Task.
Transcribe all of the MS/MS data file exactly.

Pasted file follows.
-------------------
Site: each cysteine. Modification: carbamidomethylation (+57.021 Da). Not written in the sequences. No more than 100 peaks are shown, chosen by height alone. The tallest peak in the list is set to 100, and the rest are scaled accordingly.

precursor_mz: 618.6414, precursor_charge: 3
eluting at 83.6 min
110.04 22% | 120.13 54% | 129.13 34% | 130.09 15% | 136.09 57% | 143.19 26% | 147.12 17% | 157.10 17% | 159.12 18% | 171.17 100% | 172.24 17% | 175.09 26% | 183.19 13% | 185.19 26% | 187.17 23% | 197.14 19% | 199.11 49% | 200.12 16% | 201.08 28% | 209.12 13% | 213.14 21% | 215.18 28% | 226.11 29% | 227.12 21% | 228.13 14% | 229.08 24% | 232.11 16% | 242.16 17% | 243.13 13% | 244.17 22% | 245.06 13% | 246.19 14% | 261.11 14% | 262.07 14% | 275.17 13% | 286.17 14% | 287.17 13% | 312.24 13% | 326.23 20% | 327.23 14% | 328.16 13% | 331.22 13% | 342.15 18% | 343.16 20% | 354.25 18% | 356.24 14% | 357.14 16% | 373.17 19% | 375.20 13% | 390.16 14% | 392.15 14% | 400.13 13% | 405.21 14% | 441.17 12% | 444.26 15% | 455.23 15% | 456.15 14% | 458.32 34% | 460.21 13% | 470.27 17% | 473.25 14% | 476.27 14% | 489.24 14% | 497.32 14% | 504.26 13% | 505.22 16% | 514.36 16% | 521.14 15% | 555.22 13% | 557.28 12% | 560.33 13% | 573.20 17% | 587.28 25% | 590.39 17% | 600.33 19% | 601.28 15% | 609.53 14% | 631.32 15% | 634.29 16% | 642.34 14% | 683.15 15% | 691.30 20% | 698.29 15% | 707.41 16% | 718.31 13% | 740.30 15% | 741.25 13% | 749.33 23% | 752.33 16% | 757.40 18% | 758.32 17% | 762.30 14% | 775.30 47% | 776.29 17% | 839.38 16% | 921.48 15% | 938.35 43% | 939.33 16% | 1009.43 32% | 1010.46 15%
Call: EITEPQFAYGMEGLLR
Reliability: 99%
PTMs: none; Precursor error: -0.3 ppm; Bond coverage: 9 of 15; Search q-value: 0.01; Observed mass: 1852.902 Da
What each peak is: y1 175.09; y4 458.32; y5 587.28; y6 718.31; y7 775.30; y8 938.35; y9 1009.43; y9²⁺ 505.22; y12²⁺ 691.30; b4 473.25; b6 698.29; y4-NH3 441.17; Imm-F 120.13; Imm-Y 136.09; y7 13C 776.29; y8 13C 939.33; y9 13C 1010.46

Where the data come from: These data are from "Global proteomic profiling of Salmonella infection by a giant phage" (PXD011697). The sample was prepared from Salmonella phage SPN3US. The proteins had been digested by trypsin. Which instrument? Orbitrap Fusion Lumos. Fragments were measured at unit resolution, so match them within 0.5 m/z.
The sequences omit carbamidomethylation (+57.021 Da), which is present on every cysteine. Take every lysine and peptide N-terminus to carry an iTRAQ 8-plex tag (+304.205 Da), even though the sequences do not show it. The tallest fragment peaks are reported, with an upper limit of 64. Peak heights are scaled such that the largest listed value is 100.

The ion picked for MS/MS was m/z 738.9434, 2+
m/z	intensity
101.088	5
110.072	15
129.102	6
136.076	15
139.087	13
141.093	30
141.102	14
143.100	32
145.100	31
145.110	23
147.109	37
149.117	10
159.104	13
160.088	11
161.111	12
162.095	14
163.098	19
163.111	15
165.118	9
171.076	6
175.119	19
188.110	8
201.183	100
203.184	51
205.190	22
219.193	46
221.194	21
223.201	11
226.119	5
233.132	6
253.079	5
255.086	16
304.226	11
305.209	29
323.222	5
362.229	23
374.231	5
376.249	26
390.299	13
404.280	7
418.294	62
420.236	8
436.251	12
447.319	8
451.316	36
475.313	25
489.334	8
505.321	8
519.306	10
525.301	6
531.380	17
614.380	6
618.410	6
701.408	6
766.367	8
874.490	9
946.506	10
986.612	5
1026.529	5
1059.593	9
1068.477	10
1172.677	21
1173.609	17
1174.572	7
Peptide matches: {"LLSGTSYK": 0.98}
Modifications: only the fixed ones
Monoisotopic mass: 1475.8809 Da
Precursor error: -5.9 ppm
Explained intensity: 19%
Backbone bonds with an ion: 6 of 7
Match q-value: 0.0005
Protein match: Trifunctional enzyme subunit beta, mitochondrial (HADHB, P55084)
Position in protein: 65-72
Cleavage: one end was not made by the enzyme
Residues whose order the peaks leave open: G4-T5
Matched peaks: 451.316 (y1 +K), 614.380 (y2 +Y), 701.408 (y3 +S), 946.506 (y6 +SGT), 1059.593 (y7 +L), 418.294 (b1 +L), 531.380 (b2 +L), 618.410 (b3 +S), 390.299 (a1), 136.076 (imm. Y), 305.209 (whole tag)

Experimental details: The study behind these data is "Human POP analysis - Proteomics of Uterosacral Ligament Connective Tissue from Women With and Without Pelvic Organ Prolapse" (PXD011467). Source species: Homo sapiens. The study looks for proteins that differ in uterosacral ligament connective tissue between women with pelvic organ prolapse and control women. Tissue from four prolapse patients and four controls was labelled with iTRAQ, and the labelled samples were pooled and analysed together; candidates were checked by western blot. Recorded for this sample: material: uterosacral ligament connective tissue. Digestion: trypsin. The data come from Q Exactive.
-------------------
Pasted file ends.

Site: each cysteine. Modification: carbamidomethylation (+57.021 Da). Not written in the sequences. No more than 100 peaks are shown, chosen by height alone. The tallest peak in the list is set to 100, and the rest are scaled accordingly.

precursor_mz: 618.6414, precursor_charge: 3
eluting at 83.6 min
110.04 22% | 120.13 54% | 129.13 34% | 130.09 15% | 136.09 57% | 143.19 26% | 147.12 17% | 157.10 17% | 159.12 18% | 171.17 100% | 172.24 17% | 175.09 26% | 183.19 13% | 185.19 26% | 187.17 23% | 197.14 19% | 199.11 49% | 200.12 16% | 201.08 28% | 209.12 13% | 213.14 21% | 215.18 28% | 226.11 29% | 227.12 21% | 228.13 14% | 229.08 24% | 232.11 16% | 242.16 17% | 243.13 13% | 244.17 22% | 245.06 13% | 246.19 14% | 261.11 14% | 262.07 14% | 275.17 13% | 286.17 14% | 287.17 13% | 312.24 13% | 326.23 20% | 327.23 14% | 328.16 13% | 331.22 13% | 342.15 18% | 343.16 20% | 354.25 18% | 356.24 14% | 357.14 16% | 373.17 19% | 375.20 13% | 390.16 14% | 392.15 14% | 400.13 13% | 405.21 14% | 441.17 12% | 444.26 15% | 455.23 15% | 456.15 14% | 458.32 34% | 460.21 13% | 470.27 17% | 473.25 14% | 476.27 14% | 489.24 14% | 497.32 14% | 504.26 13% | 505.22 16% | 514.36 16% | 521.14 15% | 555.22 13% | 557.28 12% | 560.33 13% | 573.20 17% | 587.28 25% | 590.39 17% | 600.33 19% | 601.28 15% | 609.53 14% | 631.32 15% | 634.29 16% | 642.34 14% | 683.15 15% | 691.30 20% | 698.29 15% | 707.41 16% | 718.31 13% | 740.30 15% | 741.25 13% | 749.33 23% | 752.33 16% | 757.40 18% | 758.32 17% | 762.30 14% | 775.30 47% | 776.29 17% | 839.38 16% | 921.48 15% | 938.35 43% | 939.33 16% | 1009.43 32% | 1010.46 15%
Call: EITEPQFAYGMEGLLR
Reliability: 99%
PTMs: none; Precursor error: -0.3 ppm; Bond coverage: 9 of 15; Search q-value: 0.01; Observed mass: 1852.902 Da
What each peak is: y1 175.09; y4 458.32; y5 587.28; y6 718.31; y7 775.30; y8 938.35; y9 1009.43; y9²⁺ 505.22; y12²⁺ 691.30; b4 473.25; b6 698.29; y4-NH3 441.17; Imm-F 120.13; Imm-Y 136.09; y7 13C 776.29; y8 13C 939.33; y9 13C 1010.46

Where the data come from: These data are from "Global proteomic profiling of Salmonella infection by a giant phage" (PXD011697). The sample was prepared from Salmonella phage SPN3US. The proteins had been digested by trypsin. Which instrument? Orbitrap Fusion Lumos. Fragments were measured at unit resolution, so match them within 0.5 m/z.
The sequences omit carbamidomethylation (+57.021 Da), which is present on every cysteine. Take every lysine and peptide N-terminus to carry an iTRAQ 8-plex tag (+304.205 Da), even though the sequences do not show it. The tallest fragment peaks are reported, with an upper limit of 64. Peak heights are scaled such that the largest listed value is 100.

The ion picked for MS/MS was m/z 738.9434, 2+
m/z	intensity
101.088	5
110.072	15
129.102	6
136.076	15
139.087	13
141.093	30
141.102	14
143.100	32
145.100	31
145.110	23
147.109	37
149.117	10
159.104	13
160.088	11
161.111	12
162.095	14
163.098	19
163.111	15
165.118	9
171.076	6
175.119	19
188.110	8
201.183	100
203.184	51
205.190	22
219.193	46
221.194	21
223.201	11
226.119	5
233.132	6
253.079	5
255.086	16
304.226	11
305.209	29
323.222	5
362.229	23
374.231	5
376.249	26
390.299	13
404.280	7
418.294	62
420.236	8
436.251	12
447.319	8
451.316	36
475.313	25
489.334	8
505.321	8
519.306	10
525.301	6
531.380	17
614.380	6
618.410	6
701.408	6
766.367	8
874.490	9
946.506	10
986.612	5
1026.529	5
1059.593	9
1068.477	10
1172.677	21
1173.609	17
1174.572	7
Peptide matches: {"LLSGTSYK": 0.98}
Modifications: only the fixed ones
Monoisotopic mass: 1475.8809 Da
Precursor error: -5.9 ppm
Explained intensity: 19%
Backbone bonds with an ion: 6 of 7
Match q-value: 0.0005
Protein match: Trifunctional enzyme subunit beta, mitochondrial (HADHB, P55084)
Position in protein: 65-72
Cleavage: one end was not made by the enzyme
Residues whose order the peaks leave open: G4-T5
Matched peaks: 451.316 (y1 +K), 614.380 (y2 +Y), 701.408 (y3 +S), 946.506 (y6 +SGT), 1059.593 (y7 +L), 418.294 (b1 +L), 531.380 (b2 +L), 618.410 (b3 +S), 390.299 (a1), 136.076 (imm. Y), 305.209 (whole tag)

Experimental details: The study behind these data is "Human POP analysis - Proteomics of Uterosacral Ligament Connective Tissue from Women With and Without Pelvic Organ Prolapse" (PXD011467). Source species: Homo sapiens. The study looks for proteins that differ in uterosacral ligament connective tissue between women with pelvic organ prolapse and control women. Tissue from four prolapse patients and four controls was labelled with iTRAQ, and the labelled samples were pooled and analysed together; candidates were checked by western blot. Recorded for this sample: material: uterosacral ligament connective tissue. Digestion: trypsin. The data come from Q Exactive.